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The Largest FCPA Enforcement Actions Involving Healthcare Related Companies


In large part due to the expansive FCPA enforcement theory that physicians, lab personnel and others associated with most foreign healthcare systems are “foreign officials” under the FCPA (first brought to the FCPA context in 2002 – see here for the prior post), healthcare related companies have resolved numerous FCPA enforcement actions.

This post highlights the twenty largest FCPA enforcement actions (as measured by settlement amount) involving healthcare related companies (broadly speaking pharmaceutical, medical device, life sciences, and diagnostic companies as well as those selling health related products).

As indicated by the below list, the top three enforcement actions involve foreign companies.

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Stericyle Resolves A Net $59 Million FCPA Enforcement Action


Stericycle (an Illinois based medical waste disposal company) has been under FCPA scrutiny since mid-2017 (See here).

As highlighted here, approximately two months ago the company disclosed that it had “reached agreements in principle with the DOJ and SEC.” Specifically, Stericycle disclosed:

Yesterday, the DOJ and SEC announced (here and here) a parallel FCPA enforcement action against Stericycle.

The DOJ enforcement action involved this criminal information charging Stericycle with  two counts of conspiracy to violate (1) the FCPA’s anti-bribery provisions, and (2) the FCPA’s books and records provision. The criminal charges were resolved via this deferred prosecution agreement pursuant to which Stericycle agreed to pay a net $35 million criminal penalty.

The SEC enforcement action involved this administrative order finding that Stericycle violated the FCPA’s anti-bribery, books and records, and internal controls provisions pursuant to which the company agreed to pay a net approximate $24 million in disgorgement and prejudgment interest.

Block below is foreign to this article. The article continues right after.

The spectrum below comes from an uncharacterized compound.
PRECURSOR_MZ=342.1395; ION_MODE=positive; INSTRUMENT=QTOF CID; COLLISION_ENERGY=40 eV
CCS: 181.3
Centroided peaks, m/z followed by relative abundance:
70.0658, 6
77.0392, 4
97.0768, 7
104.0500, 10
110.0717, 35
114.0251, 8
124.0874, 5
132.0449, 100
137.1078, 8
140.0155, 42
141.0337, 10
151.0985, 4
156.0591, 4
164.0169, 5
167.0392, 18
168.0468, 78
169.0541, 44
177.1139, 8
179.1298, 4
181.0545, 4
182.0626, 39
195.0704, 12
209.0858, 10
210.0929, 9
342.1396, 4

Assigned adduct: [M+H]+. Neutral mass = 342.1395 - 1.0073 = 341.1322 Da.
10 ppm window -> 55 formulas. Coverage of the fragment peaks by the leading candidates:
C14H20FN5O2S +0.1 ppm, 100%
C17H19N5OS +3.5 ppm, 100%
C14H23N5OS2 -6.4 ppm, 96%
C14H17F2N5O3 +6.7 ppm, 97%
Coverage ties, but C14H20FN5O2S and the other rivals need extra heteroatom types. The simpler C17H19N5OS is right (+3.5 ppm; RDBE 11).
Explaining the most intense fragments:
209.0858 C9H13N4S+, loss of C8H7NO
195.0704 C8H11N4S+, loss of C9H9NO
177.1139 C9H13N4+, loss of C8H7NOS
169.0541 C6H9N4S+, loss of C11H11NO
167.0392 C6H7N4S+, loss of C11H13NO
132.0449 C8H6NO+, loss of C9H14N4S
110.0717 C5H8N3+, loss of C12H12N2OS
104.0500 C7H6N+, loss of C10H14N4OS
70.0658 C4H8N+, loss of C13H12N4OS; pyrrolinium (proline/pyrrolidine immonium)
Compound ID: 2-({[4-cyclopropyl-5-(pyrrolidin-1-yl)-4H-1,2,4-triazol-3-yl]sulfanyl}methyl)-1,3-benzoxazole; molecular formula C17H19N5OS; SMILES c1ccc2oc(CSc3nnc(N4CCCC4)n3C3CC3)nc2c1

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Former DOJ FCPA Unit Chief Calls On Enforcement Agencies To Consider Domestic “Safe Harbors” In FCPA Matters Involving Life Sciences And Healthcare Companies


It is as predictable as the sun rising in the east and dogs barking.

A former DOJ or SEC enforcement official leaves the government for private practice and criticizes certain aspects of FCPA enforcement and/or make recommendations for FCPA reform.

Patrick Stokes (Gibson Dunn and the DOJ’s former FCPA Unit Chief as well as the DOJ’s principal representative at the OECD Working Group on Bribery) is the lead author of this recent article published in Health Lawyer titled “Safe Harbors (And Other Strategies) For Life Sciences And Healthcare Companies In the International Anti-Corruption Storm.”

In it, Stokes and his co-authors call on the FCPA enforcement agencies to consider domestic “safe harbors” in FCPA matters involving life sciences and healthcare companies.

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